The white device below wraps around the ear, hugs the lower jawline, and rests below the lips. It contains four sensors that can hear your internal thoughts. Yes, AlterEgo can read your mind. Practically, without verbalizing a word one can communicate with Internet connected devices, like a TV, a computer, or a car. A conversation with another person wearing AlterEgo could occur without verbalising a word. This is a single example, of a possible myriad, which exemplifies our current era of swift technological change.


AlterEgo, MIT Labs

With this sort of mind boggling technology available, it raises the question, what will the legal landscape look like in the future and how can lawyers and law firms adjust to this sort of rapid change?


Specific instructional processes (if/then statements), known as algorithms, have existed in computer language for decades. Over the last five years algorithms have matured, but perhaps more importantly so has the flood of data—widely considered the new oil. The synthesis of the advanced algorithms and the ability to process that data has ushered in new industries.

One such industry is driverless cars. These vehicles are already being used around the world, and algorithms are a main operational feature in the car’s computer driving programme. This area of technology, alone, will be a significant boon to the legal industry. The implications of rules, regulations, laws, and ethics in this space are immense. Lawyers will need to be trained, or at the very least be far more familiar with how various algorithms work. Who decides culpability when driverless cars go awry? How do we navigate the legal ethical dilemmas of onboard computers deciding between hitting a child or an elderly person crossing the street?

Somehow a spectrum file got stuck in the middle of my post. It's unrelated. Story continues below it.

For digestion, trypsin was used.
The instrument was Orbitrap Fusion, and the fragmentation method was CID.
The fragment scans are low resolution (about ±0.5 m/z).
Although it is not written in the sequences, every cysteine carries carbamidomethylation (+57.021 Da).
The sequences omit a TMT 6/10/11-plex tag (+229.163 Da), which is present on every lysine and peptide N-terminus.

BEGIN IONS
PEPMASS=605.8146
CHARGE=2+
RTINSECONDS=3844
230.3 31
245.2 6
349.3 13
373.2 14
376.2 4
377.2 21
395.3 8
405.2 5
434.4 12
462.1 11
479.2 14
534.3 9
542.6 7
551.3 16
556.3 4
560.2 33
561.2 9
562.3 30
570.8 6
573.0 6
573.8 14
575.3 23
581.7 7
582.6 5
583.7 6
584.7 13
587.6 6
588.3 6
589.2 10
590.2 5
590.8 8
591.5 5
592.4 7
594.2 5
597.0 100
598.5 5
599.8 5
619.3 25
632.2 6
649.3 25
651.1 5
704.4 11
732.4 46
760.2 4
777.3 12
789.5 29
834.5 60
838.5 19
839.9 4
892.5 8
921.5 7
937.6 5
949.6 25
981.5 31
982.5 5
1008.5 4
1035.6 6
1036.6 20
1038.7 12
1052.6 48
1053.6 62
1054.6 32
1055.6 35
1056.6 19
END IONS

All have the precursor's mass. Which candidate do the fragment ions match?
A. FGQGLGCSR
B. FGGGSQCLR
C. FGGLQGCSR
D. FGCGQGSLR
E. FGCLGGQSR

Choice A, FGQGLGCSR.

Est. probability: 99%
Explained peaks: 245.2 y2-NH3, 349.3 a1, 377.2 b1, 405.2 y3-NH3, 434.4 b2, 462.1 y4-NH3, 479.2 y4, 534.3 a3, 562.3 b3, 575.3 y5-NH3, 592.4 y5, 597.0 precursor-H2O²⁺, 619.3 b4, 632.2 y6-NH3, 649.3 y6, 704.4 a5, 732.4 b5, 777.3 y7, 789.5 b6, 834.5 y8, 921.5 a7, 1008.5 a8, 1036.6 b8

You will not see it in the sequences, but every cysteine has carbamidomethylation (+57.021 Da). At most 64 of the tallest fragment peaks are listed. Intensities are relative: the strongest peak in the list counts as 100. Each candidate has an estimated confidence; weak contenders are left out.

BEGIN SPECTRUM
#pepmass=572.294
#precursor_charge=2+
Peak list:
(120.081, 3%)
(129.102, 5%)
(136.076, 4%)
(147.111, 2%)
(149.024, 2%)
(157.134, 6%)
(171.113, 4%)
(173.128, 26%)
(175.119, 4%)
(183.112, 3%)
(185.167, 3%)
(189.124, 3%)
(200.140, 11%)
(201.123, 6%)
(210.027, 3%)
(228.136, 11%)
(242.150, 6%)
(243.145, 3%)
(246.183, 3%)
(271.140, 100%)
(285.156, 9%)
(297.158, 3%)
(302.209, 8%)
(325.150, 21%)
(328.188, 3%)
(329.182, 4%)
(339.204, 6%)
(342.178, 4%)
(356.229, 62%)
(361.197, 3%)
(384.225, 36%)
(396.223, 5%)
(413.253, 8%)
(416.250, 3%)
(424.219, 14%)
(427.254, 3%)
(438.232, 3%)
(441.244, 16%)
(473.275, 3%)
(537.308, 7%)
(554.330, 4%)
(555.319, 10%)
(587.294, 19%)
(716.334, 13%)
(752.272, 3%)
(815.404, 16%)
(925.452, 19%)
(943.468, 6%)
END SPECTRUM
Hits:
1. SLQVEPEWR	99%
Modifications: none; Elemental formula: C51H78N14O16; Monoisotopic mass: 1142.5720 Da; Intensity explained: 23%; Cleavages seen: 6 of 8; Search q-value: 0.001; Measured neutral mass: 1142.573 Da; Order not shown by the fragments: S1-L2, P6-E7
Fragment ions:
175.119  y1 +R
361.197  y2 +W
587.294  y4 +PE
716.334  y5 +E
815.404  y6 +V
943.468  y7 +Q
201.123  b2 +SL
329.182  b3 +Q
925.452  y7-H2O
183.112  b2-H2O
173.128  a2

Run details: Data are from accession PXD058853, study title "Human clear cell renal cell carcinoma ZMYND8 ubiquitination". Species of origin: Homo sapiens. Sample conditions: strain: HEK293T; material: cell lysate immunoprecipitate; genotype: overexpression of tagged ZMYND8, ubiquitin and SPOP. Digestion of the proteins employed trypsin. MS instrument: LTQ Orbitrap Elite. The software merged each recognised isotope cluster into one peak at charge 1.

Politico Europe


Algorithms are a platform and will permeate most applications, propagating throughout most of our lives. Lawyers will likely need to understand their uses and implications, in the near future, in order to provide adequate representation to their clients.


Over the last decade, engineers have deciphered how to modify the immune systems of bacteria to edit genes in other living organisms, like algae, small mammals—and now humans too. Over the last month, Chinese doctors claimed to have created the first designer baby by enabling one to be born which is resistant to HIV, by genetically alerting the embryo. CRISPR, pronounced “crisper”, allows scientists to easily manipulate genes far faster and cheaper than ever before. Soon there will be significant work for law firms in this space. The implications are vast beyond how an IP lawyer would practice. A multitude of various specialised practice areas will now join the IP lawyer. When new genetically modified humans arrive, smarter or with greater athletic ability, opportunities will bloom for many other practice areas. This will also impact the insurance industry, as two classes of humans will evolve creating different playing fields. Will genetically modified humans receive better insurance rates, because they are less susceptible to disease? There are countless other legal impacts with CRISPR and gene alteration impacting multiple areas of law and business.

Internet of Things (IoT)